All those for whom Christ died are said in Scripture, by virtue of their spiritual union with him, to have died with Christ and to have risen with him to newness of life (Rom. 6:5–11; 2 Cor. 5:14–15). This definitive breach with the old life of sin affords the basis for the inevitable experiential and progressive sanctification which flows out of that same union with Christ (Rom. 6:14, 17–22). But neither Scripture, history, nor Christian experience justifies the conclusion that all mankind in actual fact have lived, do live, or shall live out their lives as victors over the power of sin by virtue of and in the power of that union with Christ of which the Scriptures speak. This victory may be ascribed only to believers in Christ, only to “saints” who “died with him and rose with him to newness of life” (Rom. 6:2–4), who “no longer live for themselves but for him who died for them” (2 Cor. 5:15). Accordingly, it follows that the “all” for whom Christ savingly died are equivalent to God’s elect, Christ’s “saints,” that is, his church, and must be restricted in our thinking to the same. 9
The Bible teaches that faith in Jesus Christ is an absolutely indispensable necessity for salvation. But such faith is not natural to the fallen human heart (see Rom. 8:7; 1 Cor. 2:14). (John H. Gerstner declares: “Alongside getting faith out of a heart that is utterly hostile and unbelieving, making a silk purse out of a sow’s ear or getting blood from a turnip is child’s play.” 10) To the contrary, Scripture makes it clear that faith in Jesus Christ is a spiritual gift traceable to divine grace (Acts 13:48; 16:14; 18:27; Eph. 2:8–9; Phil. 1:29). Moreover, Scripture makes it clear that “every spiritual blessing in the heavenly realms” that men receive, they receive by virtue of the ἐν Χριστῷ, en Christō, relation and Christ’s “procuring” work at the cross (Eph. 1:3; Rom. 8:32; 1 Cor. 4:7; Gal. 3:13–14). As the Westminster Larger Catechism, question 57, declares: “Christ, by his mediation, hath procured redemption, with all other benefits of the covenant of grace.” We may conclude then that faith in Jesus Christ is one of the saving spiritual graces which Christ’s death procured for all for whom he died. But since “not everyone has faith” (2 Thess. 3:2) nor will everyone finally have faith (Matt. 7:22–23; 25:46), and since it is impossible to imagine that God the Father, Christ Jesus himself, or the Holy Spirit would ever refuse to grant to those for whom Christ died any blessing which Christ’s death procured for them, we must conclude that Christ did not savingly die for all men. Otherwise, all men would be granted the grace of faith.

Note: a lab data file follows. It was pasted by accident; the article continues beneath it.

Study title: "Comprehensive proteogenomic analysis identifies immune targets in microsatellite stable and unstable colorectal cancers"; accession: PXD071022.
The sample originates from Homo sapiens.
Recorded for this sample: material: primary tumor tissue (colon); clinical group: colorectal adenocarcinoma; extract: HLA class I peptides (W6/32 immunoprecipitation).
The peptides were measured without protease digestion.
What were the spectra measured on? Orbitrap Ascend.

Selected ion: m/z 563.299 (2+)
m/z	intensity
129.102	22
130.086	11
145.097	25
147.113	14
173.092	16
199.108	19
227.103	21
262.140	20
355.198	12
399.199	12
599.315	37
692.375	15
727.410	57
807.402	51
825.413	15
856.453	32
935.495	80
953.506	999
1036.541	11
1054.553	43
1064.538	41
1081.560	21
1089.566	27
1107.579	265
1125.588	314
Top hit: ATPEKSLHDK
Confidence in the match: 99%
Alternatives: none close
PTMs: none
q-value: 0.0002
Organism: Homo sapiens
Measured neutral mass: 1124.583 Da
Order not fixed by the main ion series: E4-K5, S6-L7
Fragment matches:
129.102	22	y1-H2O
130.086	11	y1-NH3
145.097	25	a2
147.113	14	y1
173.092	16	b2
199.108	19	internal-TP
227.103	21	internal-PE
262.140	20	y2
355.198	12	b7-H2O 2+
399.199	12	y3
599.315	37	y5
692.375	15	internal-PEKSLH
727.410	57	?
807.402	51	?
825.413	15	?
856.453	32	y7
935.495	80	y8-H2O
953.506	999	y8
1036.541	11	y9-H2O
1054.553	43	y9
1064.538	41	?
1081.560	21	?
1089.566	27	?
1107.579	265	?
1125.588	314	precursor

This argument applies equally to the gift of repentance which was purchased for particular people but not for all. (Acts 5:31; 11:18; 2 Tim 2:25).